When Panos Moutafis immigrated to the United States in 2011, his plan was to become a professor. But while earning his Ph.D. in computer science from the University of Houston, fate intervened. The University successfully filed for a patent based on the work he was doing in computer vision, facial recognition, and artificial intelligence, paving the way for him to start his own business to commercialize the technology he had developed.
In 2015, Panos founded Zenus, a company that provides ethical facial analysis to help organizations better understand human behavior so that they can create better experiences for their customers. At a time when attendance at live events is returning to pre-pandemic levels and people are craving in-person interactions, Zenus’s smart camera and AI-powered software overcome many of the challenges associated with computer vision. In fact, they’re being used everywhere from airports and amusement parks to retail stores and trade shows.
“In-person interactions matter,” says Panos. “They’re critical for building trust, fueling innovation, and giving people the opportunity to learn and grow. We develop ethical facial analysis and artificial intelligence to help our customers better understand those interactions so that they can personalize and optimize them and ultimately drive better results.”
When Panos first launched Zenus with co-founder Rakshak Talwar, the company was focused on building a cloud-based facial recognition platform. Customers would send Zenus video from their events in real time to identify attendees and make the check-in process faster and easier.
“What we realized is that most of the companies we were working with didn’t have any expertise when it came to integrating computer vision with video applications and other systems,” says Panos. “Plus, sending video to the cloud for analysis is difficult and expensive because of the amount of bandwidth it requires — we’re talking terabytes of data every day. And then there were all of the potential privacy and security issues that come with transmitting all of that video data to the cloud.”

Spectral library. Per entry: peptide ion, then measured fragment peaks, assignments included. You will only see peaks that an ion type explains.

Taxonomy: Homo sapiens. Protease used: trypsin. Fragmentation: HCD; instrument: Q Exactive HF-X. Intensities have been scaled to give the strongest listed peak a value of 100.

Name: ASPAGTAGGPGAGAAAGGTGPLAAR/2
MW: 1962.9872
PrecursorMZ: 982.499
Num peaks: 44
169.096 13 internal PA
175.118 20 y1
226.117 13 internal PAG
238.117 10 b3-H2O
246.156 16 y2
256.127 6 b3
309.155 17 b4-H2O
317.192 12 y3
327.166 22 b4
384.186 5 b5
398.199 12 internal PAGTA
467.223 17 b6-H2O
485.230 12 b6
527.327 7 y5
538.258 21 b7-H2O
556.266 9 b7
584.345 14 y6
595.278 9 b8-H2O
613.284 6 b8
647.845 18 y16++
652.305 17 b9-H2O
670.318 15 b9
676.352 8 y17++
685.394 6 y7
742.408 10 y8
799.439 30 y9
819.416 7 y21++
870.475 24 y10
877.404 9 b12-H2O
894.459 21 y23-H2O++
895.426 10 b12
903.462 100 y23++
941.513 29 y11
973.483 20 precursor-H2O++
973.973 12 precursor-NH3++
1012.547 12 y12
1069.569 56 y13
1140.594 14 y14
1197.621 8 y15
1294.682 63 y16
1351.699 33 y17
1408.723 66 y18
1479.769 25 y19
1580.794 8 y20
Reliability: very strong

In 2020, Zenus pivoted its approach by launching an on-premises edge processor with six CPU cores and 384 GPU cores embedded in it, giving it a huge amount of computing power. Customers can plug cameras into the device to analyze video locally, capturing an array of useful data points in the process. As a result, all the device needs to transfer to the cloud is the aggregate metadata from that analysis — typically a single megabyte of data per hour. In doing so, Zenus eliminates both the bandwidth and security issues it previously faced since the data isn’t tied to any individual. And, since it can be set up within a matter of minutes, end users don’t need any expertise to use it.
Plus, once the metadata is transferred to the cloud, Zenus’s customizable, AI-powered software converts it into useful visualizations and other outputs to help customers solve any array of business problems.
One place Zenus’s technology is being deployed is at airports, where officials wanted to understand if travelers were actually still using flight information displays or just relying on their phones instead. To answer that question, Zenus integrated its devices into two flight information displays at a major airport to measure how many people look at them in an average month.
“We quickly determined that tens of thousands of people were looking at the displays, meaning that they were still valuable,” says Panos. “But then we took our analysis further by layering in all of the data that our technology captures, including demographic information, sentiment, and dwell time, among many other data points. That data led to some important inferences about travelers’ experience with those information displays.”